Teaching will be delivered in 10 weekly sessions. Teaching wil be delivered predominantly in an interactive lecture format, with some work in computer labs. Blackboard will be used to facilitate online discussion of material and to present resources such as PowerPoint slides and reading lists. Blackboard will also be used to assess basic statistical skills and to provide formative assessment quizzes.
- Blackboard quiz assessing basic statistical skills (Formative).
- Examination (will include research design skills and evaluation) (2hours, worth 100%)
Examples of key readings are listed below. Additional references will be provided with individual sessions.
- Baker, A. L., Thornton, L. K., Hides, L., & Dunlop, A. (2012). Treatment of Cannabis Use Among People with Psychotic Disorders: A Critical Review of Randomised Controlled Trials. Current Pharmaceutical Design, 18(32), 4923-4937.
- Bishop, F. L. (2015). Using mixed methods research designs in health psychology: An illustrated discussion from a pragmatist perspective. British Journal of Health Psychology, 20(1), 5-20. doi: 10.1111/bjhp.12122
- de Visser, R. O., Graber, R., Hart, A., Abraham, C., Scanlon, T., Watten, P., & Memon, A. (2015). Using qualitative methods within a mixed-methods approach to developing and evaluating interventions to address harmful alcohol use among young people. Health Psychology: official journal of the Division of Health Psychology, American Psychological Association, 34(4), 349-360. doi: 10.1037/hea0000163
- Farris, K. B., Aquilino, M. L., Batra, P., Marshall, V., & Losch, M. E. (2015). Impact of a passive social marketing intervention in community pharmacies on oral contraceptive and condom sales: a quasi-experimental study. BMC Public Health, 15, 1495-1495. doi: 10.1186/s12889-015-1495-x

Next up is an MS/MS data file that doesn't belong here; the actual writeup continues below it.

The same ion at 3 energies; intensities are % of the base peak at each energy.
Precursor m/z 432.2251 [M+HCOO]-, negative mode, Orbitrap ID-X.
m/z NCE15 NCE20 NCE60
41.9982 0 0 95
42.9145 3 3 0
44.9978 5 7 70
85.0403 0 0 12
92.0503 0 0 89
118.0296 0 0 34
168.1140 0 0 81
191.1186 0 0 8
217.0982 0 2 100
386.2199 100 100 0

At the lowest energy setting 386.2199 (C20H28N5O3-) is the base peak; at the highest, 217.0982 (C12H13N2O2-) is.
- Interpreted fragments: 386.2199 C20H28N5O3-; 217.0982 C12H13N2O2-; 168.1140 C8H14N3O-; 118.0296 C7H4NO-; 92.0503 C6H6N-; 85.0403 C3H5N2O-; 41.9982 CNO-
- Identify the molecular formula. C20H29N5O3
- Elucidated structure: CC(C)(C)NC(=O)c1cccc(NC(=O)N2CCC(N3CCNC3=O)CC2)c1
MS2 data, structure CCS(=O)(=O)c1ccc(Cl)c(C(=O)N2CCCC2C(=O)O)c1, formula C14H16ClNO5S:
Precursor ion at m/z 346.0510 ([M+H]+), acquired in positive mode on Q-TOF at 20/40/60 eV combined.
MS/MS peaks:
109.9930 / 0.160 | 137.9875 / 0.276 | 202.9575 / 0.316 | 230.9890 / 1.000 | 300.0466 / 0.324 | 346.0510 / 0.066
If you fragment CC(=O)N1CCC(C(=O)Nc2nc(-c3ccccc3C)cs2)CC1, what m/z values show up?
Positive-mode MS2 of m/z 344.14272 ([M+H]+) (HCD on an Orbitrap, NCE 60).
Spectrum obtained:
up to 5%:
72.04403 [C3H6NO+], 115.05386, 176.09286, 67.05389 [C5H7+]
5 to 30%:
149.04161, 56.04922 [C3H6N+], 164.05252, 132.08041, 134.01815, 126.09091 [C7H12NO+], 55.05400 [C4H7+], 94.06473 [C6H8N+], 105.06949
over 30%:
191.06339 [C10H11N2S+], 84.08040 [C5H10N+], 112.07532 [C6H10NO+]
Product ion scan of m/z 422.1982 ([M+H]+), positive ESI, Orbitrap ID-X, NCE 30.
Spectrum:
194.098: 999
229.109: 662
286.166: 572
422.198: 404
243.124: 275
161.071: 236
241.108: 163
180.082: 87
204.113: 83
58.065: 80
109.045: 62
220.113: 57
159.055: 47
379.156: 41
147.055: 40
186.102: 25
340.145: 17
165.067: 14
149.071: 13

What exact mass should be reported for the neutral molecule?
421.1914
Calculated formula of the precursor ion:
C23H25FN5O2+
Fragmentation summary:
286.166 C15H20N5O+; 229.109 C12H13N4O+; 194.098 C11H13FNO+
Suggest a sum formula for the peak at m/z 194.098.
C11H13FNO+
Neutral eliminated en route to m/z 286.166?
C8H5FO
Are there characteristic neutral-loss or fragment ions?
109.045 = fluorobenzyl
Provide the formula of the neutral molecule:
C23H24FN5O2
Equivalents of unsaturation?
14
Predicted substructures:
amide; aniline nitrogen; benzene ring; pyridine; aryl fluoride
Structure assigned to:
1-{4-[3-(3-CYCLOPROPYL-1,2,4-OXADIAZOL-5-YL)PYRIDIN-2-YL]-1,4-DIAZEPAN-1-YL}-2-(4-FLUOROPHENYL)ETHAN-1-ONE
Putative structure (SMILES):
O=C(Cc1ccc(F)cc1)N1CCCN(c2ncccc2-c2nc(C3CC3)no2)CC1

- Harrits, G. S. (2011). More Tha Method? A Discussion of Paradigm Differences Within mixed Methods Research. Journal of Mixed Methods Research, 5 (2), 150-166. Doi:10.1177/1558689811402506
- Lebensburger, J. D., Grosse, S. D., Altice, J. L., Thierry, J. M., & Ivankova, N. V. (2015). Understanding and Improving Health Education Among First-time Parents of Infants With Sickle Cell Anemia in Alabama: A Mixed Methods Approach. Journal of Pediatric Hematology Oncology, 37(1), 35-42.
- Lee, C., & Rowlands, I. J. (2015). When mixed methods produce mixed results: Integrating disparate findings about miscarriage and women’s wellbeing. British Journal of Health Psychology, 20(1), 36-44. doi: 10.1111/bjhp.12121
- Sumner, K., Haddock, G., Hartley, S., Kilbride, M., McCusker, M., Pitt, L., ...Barrowclough, C. (2014). Preferences for psychological therapy in psychosis: trial participation, mode of treatment, and willingness to be randomised. Journal of Mental Health, 23(2), 67-71. doi: 10.3109/09638237.2013.841865
- Pollack, J. M., Vanepps, E. M., & Hayes, A. F. (2012). The moderating role of social ties on entrepreneurs’ depressed affect and withdrawal intentions in response to economic stress. Journal of Organizational Behavior, 33(6), 789-810. doi: 10.1002/job.1794
- Shaughnessy, J., Zechmeister, E. B., & Zechmeister, J. S. (2014). Research Methods in Psychology. US: McGra-Hill.
|Scheduled activity hours|
|Assessment written exam||2|
|Independent study hours|
|Patricia Gooding||Unit coordinator|